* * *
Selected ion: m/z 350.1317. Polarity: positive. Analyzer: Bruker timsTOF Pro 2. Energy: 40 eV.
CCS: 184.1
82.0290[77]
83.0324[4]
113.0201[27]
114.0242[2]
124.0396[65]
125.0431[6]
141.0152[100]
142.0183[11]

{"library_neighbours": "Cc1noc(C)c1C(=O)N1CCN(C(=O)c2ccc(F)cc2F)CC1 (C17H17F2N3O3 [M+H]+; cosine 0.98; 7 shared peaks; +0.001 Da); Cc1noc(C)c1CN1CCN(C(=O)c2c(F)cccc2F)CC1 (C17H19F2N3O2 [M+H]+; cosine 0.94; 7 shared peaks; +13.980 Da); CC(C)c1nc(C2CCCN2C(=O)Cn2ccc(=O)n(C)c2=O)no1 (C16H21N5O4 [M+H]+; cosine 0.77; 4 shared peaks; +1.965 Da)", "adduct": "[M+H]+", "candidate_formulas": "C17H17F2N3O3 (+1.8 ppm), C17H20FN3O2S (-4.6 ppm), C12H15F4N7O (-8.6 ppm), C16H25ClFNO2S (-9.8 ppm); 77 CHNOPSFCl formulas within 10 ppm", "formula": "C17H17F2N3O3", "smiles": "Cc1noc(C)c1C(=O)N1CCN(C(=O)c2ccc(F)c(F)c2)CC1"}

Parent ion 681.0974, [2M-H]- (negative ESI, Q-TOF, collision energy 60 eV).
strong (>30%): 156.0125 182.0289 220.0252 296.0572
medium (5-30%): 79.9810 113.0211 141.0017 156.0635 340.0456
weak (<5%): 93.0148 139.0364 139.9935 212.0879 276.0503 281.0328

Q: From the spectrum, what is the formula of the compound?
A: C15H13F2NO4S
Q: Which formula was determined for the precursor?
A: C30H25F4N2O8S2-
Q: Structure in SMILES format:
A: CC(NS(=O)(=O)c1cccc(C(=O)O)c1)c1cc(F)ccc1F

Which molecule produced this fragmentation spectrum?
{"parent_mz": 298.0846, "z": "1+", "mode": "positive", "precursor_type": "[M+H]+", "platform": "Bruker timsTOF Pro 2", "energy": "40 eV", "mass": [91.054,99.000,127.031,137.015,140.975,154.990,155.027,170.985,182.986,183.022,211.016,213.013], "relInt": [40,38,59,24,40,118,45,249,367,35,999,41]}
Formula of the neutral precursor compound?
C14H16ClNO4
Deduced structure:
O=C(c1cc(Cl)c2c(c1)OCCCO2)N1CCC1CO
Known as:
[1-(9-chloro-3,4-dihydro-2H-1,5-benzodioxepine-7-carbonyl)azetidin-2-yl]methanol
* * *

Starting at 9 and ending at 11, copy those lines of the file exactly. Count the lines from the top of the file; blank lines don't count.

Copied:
141.0152[100]
142.0183[11]

{"library_neighbours": "Cc1noc(C)c1C(=O)N1CCN(C(=O)c2ccc(F)cc2F)CC1 (C17H17F2N3O3 [M+H]+; cosine 0.98; 7 shared peaks; +0.001 Da); Cc1noc(C)c1CN1CCN(C(=O)c2c(F)cccc2F)CC1 (C17H19F2N3O2 [M+H]+; cosine 0.94; 7 shared peaks; +13.980 Da); CC(C)c1nc(C2CCCN2C(=O)Cn2ccc(=O)n(C)c2=O)no1 (C16H21N5O4 [M+H]+; cosine 0.77; 4 shared peaks; +1.965 Da)", "adduct": "[M+H]+", "candidate_formulas": "C17H17F2N3O3 (+1.8 ppm), C17H20FN3O2S (-4.6 ppm), C12H15F4N7O (-8.6 ppm), C16H25ClFNO2S (-9.8 ppm); 77 CHNOPSFCl formulas within 10 ppm", "formula": "C17H17F2N3O3", "smiles": "Cc1noc(C)c1C(=O)N1CCN(C(=O)c2ccc(F)c(F)c2)CC1"}